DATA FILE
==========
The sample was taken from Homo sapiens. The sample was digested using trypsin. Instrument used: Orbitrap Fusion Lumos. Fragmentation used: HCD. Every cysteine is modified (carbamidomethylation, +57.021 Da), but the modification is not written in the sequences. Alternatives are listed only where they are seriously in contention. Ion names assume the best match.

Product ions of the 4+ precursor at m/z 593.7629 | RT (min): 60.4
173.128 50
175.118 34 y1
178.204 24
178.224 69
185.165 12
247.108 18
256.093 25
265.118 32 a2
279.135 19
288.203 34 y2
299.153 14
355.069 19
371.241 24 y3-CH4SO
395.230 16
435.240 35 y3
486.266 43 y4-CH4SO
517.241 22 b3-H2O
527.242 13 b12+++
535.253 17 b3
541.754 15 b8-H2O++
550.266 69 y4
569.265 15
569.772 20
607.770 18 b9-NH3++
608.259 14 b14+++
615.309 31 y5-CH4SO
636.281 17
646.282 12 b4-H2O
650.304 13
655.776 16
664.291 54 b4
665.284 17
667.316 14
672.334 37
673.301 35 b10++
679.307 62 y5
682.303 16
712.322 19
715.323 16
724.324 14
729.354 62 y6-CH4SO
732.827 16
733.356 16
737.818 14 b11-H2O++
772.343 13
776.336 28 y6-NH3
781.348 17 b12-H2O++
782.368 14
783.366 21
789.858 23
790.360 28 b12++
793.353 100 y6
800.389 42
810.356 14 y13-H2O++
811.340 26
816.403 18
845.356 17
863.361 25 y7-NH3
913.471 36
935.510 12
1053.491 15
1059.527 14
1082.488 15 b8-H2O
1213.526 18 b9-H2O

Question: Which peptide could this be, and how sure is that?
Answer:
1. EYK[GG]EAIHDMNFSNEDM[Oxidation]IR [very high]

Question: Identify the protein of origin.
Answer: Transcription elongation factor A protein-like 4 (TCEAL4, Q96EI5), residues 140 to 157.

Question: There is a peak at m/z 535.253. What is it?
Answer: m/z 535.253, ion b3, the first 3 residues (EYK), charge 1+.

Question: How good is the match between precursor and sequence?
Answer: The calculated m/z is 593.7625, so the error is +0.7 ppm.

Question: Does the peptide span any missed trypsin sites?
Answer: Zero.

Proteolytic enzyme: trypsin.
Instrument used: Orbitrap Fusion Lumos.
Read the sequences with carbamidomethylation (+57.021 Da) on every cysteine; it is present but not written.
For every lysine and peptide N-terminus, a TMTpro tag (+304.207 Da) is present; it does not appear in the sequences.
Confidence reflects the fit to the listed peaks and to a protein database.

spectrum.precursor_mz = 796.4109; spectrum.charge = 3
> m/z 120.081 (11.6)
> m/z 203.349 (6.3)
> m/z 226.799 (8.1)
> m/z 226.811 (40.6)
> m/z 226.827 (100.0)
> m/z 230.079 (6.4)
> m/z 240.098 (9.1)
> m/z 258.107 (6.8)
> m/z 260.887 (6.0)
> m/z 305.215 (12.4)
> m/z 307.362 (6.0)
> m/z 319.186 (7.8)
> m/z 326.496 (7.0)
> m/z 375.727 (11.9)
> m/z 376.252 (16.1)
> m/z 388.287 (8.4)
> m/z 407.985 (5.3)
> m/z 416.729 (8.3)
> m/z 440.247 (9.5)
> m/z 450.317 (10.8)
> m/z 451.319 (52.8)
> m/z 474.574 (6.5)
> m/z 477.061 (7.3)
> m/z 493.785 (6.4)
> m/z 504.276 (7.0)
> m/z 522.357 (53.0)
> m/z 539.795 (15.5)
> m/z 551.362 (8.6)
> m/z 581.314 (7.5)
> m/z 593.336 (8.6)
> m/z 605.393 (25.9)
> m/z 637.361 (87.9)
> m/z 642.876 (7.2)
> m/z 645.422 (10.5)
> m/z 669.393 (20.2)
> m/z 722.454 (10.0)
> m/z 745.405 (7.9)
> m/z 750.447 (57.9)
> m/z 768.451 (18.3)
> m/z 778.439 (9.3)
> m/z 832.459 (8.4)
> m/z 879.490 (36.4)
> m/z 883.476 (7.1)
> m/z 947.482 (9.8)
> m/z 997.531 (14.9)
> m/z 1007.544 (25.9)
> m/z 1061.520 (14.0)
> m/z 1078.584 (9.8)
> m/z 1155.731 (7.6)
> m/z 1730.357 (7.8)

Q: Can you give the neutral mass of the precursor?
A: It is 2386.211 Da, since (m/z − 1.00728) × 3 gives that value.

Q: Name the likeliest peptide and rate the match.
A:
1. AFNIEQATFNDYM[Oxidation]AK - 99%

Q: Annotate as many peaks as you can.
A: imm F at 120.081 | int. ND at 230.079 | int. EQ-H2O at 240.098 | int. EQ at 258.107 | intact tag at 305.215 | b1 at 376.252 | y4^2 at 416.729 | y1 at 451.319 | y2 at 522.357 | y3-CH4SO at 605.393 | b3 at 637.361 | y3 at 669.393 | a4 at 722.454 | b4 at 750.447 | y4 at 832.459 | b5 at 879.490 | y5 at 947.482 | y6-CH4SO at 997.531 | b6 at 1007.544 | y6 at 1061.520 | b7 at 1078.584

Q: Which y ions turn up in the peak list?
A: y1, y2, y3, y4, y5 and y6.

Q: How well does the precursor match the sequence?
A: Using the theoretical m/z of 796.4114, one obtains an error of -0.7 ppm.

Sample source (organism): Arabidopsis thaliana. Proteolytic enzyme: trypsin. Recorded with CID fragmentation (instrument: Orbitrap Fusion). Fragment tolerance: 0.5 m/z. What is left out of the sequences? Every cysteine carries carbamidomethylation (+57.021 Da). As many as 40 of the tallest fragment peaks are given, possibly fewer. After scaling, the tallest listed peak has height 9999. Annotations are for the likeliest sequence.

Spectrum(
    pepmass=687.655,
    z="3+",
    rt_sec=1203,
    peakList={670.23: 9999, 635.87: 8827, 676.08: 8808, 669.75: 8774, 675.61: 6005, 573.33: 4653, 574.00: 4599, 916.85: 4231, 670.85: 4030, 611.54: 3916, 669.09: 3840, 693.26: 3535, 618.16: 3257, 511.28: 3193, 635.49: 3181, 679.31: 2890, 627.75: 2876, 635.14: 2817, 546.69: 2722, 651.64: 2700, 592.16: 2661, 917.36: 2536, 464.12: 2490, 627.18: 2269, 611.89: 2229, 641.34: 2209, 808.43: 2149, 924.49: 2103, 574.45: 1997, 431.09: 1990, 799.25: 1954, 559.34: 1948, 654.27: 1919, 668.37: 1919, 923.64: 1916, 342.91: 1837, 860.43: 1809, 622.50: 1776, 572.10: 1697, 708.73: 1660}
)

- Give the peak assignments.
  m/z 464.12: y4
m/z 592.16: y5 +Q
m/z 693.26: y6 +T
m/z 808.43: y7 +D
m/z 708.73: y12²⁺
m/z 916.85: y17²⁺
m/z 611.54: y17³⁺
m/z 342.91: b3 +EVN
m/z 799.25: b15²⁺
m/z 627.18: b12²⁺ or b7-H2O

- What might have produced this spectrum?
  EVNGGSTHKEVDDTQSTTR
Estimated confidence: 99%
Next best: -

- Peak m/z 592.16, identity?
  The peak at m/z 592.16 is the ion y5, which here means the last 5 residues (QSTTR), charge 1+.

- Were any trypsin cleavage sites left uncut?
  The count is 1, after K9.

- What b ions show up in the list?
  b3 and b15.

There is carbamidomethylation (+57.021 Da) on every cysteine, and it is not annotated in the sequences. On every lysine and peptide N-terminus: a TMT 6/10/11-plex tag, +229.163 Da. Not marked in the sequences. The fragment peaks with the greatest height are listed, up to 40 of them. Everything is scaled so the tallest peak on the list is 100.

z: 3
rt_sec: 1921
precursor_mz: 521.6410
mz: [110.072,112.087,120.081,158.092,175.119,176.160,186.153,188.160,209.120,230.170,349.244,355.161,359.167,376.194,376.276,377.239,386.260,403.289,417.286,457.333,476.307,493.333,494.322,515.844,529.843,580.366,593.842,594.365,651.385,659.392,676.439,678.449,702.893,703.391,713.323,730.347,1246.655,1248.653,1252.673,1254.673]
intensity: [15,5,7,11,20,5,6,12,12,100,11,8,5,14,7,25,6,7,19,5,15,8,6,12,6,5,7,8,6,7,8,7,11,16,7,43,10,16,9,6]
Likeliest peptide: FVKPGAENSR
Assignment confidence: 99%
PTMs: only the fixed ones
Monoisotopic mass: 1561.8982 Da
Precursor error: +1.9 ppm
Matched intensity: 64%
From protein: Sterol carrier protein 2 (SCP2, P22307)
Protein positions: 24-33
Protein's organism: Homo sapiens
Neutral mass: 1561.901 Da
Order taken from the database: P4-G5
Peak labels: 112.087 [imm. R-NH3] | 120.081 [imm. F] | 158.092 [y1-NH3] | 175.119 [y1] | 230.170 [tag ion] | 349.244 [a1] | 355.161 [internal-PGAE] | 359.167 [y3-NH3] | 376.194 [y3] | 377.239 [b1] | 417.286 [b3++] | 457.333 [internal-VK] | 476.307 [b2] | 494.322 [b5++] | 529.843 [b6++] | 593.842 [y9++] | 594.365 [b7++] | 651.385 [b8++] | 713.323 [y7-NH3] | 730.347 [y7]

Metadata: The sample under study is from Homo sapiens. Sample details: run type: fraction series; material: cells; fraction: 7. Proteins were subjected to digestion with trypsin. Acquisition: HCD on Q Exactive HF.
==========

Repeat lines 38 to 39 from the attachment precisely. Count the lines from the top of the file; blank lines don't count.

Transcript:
679.307 62 y5
682.303 16